Fargate Grows Faster Than Kubernetes Among AWS Customers
Unless your organization uses containers extensively and at-scale, Kubernetes is not a fait accompli for container orchestration.
Yes, Kubernetes outpaces generic container adoption, but it “only” grew 29% in the last year (35% in October 2018 to 45% in October 2019) among Datadog’s container-using customer base. According to the monitoring company’s updated report about the changing containers landscape, Amazon Web Services’ Fargate adoption rose about 170% to 19% of AWS customers that utilize containers.
Fargate’s compute engine allows users of Amazon Elastic Container Service (Amazon ECS) to run containers without managing servers or clusters. This easy-to-use, low maintenance option can be appealing, especially to companies with small operations teams that are concerned about Kubernetes’ complexity.
Administrator/operator experience continues to be a Kubernetes pain point. Partly in response to this problem, managed Kubernetes services, of such as Amazon Elastic Kubernetes Service (Amazon EKS) have arisen. In fact, there are 125 certified Kubernetes platform related offerings listed in the Cloud Native Computing Foundation’s interactive landscape. The Datadog study finds that about 40% of Kubernetes-using AWS customers have opted for EKS. Based on The New Stack’s calculations, that means 17% of container-using AWS customers opt for its Kubernetes managed service as opposed to its own Fargate offering.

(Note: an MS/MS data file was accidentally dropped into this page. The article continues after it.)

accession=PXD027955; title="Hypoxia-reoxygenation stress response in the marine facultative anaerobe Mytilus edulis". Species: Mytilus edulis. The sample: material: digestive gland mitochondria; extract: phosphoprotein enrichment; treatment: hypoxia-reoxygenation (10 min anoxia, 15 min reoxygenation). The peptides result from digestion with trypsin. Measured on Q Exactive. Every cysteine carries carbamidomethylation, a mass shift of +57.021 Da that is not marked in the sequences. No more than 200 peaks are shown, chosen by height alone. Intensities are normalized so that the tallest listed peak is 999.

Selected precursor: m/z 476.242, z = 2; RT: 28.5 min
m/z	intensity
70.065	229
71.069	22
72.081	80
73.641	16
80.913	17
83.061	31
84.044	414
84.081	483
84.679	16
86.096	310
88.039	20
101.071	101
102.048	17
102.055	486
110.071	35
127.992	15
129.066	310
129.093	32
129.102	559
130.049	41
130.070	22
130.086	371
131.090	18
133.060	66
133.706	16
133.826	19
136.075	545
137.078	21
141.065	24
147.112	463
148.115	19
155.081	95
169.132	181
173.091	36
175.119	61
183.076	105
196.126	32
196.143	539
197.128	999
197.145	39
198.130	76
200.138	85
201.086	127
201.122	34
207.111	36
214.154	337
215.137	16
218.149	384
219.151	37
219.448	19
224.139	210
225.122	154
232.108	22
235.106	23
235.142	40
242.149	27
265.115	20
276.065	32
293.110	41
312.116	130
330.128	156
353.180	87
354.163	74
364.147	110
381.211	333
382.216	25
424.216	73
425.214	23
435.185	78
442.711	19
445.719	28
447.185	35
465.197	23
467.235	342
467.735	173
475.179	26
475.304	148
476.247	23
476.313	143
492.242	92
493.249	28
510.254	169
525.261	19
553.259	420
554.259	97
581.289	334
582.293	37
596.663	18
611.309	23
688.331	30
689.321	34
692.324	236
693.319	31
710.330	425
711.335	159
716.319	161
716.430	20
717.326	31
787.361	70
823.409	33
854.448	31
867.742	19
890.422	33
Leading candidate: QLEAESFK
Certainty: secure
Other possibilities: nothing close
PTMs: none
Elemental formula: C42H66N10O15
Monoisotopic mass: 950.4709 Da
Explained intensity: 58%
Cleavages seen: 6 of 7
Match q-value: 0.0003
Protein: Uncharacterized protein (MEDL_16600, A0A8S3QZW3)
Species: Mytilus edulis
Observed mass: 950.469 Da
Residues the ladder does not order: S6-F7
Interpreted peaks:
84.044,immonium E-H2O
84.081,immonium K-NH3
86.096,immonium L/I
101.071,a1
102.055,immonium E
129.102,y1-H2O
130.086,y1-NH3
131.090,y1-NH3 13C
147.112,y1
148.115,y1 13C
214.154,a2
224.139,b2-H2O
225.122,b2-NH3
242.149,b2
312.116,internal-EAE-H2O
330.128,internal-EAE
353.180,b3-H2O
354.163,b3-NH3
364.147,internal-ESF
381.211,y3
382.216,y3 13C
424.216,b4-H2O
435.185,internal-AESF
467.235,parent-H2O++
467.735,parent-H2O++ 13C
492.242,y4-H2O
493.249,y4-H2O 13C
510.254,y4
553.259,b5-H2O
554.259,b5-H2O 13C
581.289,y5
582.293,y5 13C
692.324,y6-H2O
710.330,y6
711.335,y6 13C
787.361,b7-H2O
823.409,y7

Although providers of IT infrastructure have primarily decided to build on top of Kubernetes, that does not mean the entire IT community is rushing to jump on the bandwagon. Rishidot Research’s recent “Decision Makers Guide — Nomad Vs Kubernetes” warns about making apples to oranges comparisons about container orchestrators, but reminds us that non-Kubernetes options may still be the best option for some companies.
Lawrence Hecht has been producing research reports about information technology markets for the last 16 years. He publishes weekly analysis and manages survey research projects for The New Stack.